It's not the slowest in class nor does it have the worst fuel economy, and driven in "S" transmission mode as you should 100% of the time, the transmission behaves smoothly and predictably, and the engine sounds fine. Would it be better if they threw the Arteon-tuned motor in there? Sure, but it's all fine and competitive in a car of its size and price. I've driven plenty of rental cars in this class that don't perform as well- Rogue, Outlander Sport, Terrain, Equinox, Cherokee with 2.4L etc. Even a base engine CX-5 doesn't really have better power delivery. The 6-speed is not great. It handles sharper but does most everything worse than the Tiguan IMO.
Meanwhile, in this year's Cars.com/Motorweek Compact SUV challenge, the reviewers made the following comments about the RAV4:
"With a new platform and design, I didn’t expect the same old wind and road noise, as well as the coarse sound of the engine and transmission,” Meier said. Some judges likened the droning of the engine to a CVT despite the RAV4’s transmission being an eight-speed automatic."
"“The ride was borderline rough both in the city and in freeway cruising,” said Meier. The RAV4’s ride tied for last rank with the CR-V."
What did you say about tractors?
And about the Tiguan who won the challenge:
“What noise?” Meier mused. “The Tiguan had the quietest cabin of the group under all road and weather conditions.”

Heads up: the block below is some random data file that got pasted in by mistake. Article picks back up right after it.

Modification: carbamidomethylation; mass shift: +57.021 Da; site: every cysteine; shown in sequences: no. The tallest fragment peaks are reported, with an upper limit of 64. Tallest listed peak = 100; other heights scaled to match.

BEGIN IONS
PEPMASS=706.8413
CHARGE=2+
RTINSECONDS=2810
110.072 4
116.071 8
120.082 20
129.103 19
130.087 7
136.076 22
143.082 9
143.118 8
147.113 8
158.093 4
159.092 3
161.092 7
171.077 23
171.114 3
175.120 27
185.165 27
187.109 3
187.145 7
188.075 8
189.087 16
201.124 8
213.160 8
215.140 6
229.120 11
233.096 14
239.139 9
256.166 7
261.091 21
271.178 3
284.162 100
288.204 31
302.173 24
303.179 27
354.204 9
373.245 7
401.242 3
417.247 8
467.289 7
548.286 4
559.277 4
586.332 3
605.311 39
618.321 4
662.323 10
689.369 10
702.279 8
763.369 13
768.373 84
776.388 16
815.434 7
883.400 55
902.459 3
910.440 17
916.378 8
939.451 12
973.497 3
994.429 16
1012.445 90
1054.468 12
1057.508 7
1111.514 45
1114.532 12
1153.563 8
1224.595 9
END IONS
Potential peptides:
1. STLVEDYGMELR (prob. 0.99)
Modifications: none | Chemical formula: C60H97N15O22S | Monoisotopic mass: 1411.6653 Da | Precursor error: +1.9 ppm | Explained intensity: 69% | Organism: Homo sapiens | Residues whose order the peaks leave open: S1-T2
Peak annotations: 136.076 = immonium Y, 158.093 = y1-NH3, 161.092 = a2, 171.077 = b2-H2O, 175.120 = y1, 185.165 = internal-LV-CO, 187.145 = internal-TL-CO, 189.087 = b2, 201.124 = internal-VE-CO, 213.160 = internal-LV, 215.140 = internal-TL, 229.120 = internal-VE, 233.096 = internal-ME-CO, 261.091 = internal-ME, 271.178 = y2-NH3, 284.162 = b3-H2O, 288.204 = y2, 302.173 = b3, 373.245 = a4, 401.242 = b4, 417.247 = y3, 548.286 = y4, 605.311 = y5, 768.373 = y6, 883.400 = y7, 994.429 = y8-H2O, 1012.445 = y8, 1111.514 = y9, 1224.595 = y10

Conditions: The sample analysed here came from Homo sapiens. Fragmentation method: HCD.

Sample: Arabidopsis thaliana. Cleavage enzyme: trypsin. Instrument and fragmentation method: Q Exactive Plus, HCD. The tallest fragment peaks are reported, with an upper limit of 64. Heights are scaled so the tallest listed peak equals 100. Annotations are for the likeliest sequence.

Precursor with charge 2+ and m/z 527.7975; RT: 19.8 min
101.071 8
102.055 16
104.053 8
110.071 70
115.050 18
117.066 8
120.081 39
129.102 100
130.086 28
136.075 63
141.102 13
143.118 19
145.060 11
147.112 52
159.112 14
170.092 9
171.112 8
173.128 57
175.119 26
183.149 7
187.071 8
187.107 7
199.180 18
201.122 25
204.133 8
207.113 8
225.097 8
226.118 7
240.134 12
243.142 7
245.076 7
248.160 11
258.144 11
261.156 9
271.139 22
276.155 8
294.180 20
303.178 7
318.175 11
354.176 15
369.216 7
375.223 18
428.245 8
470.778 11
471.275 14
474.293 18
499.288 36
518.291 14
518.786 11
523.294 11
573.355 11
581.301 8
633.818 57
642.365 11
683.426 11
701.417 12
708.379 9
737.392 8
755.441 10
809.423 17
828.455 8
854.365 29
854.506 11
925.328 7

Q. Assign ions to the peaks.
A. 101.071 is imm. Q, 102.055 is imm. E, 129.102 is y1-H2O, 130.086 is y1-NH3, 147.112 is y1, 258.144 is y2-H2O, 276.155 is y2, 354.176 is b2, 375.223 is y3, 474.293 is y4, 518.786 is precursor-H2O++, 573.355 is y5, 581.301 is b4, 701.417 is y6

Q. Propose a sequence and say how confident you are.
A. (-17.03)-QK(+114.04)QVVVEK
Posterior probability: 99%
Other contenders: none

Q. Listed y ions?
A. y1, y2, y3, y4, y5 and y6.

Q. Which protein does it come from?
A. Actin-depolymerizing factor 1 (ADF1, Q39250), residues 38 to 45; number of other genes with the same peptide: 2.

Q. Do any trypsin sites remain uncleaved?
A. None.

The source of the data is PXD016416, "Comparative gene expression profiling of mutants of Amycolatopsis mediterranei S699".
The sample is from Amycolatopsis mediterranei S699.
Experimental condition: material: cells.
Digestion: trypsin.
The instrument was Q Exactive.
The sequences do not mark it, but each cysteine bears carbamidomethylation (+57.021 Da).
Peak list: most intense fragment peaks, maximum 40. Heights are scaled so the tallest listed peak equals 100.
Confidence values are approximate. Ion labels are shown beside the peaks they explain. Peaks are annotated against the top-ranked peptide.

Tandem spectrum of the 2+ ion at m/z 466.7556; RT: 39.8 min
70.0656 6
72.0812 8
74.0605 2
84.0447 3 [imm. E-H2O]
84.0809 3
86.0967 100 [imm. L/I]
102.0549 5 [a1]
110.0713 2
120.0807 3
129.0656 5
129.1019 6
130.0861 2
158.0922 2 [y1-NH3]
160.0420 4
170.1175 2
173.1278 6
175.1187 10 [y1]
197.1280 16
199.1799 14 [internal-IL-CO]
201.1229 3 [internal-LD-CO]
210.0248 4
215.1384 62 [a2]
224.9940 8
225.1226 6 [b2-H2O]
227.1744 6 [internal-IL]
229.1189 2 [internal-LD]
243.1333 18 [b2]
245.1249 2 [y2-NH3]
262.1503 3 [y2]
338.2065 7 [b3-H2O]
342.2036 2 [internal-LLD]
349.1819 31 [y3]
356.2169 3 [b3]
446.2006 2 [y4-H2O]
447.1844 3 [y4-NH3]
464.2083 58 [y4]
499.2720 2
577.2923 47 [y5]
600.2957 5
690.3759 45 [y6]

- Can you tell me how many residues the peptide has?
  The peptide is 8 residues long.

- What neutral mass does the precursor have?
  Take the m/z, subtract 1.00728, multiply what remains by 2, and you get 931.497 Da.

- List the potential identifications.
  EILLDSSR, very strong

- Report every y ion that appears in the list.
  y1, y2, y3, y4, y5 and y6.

"No pair was as well-matched as VW’s engine and transmission. Wiesenfelder explains: “In a field with several CVTs, an ill-behaved eight-speed (Toyota) and a nine-speed (Jeep) that gets along only with a V-6 upgrade, the Tiguan’s gearbox is a breath of fresh air that doesn’t sacrifice efficiency as much as the other praiseworthy step-gear transmission, Hyundai’s six-speed.”
No doubt, there are faster CUVs, but it's simply not the slowest nor the least efficient in real life, and it does a lot of other things like size/layout, technology integration, and interior space design better than most. Those things are more important in buying a $26k appliance SUV than whether one coarse 4-banger gets to 60 in 7.9 seconds instead of 8.2 or 8.6 or 9.1.
When it comes to non-car people, I basically only recommend Honda and Toyota.
We went through this a while ago and I looked at a bunch of the main CUV players, gently used, and a 2016 RAV4 Limited won out handily. The 2.5 4cyl and 6spd are a great combo that they put in a million vehicles with a long, trouble-free life. We keep our cars a long time now so this was a big bonus.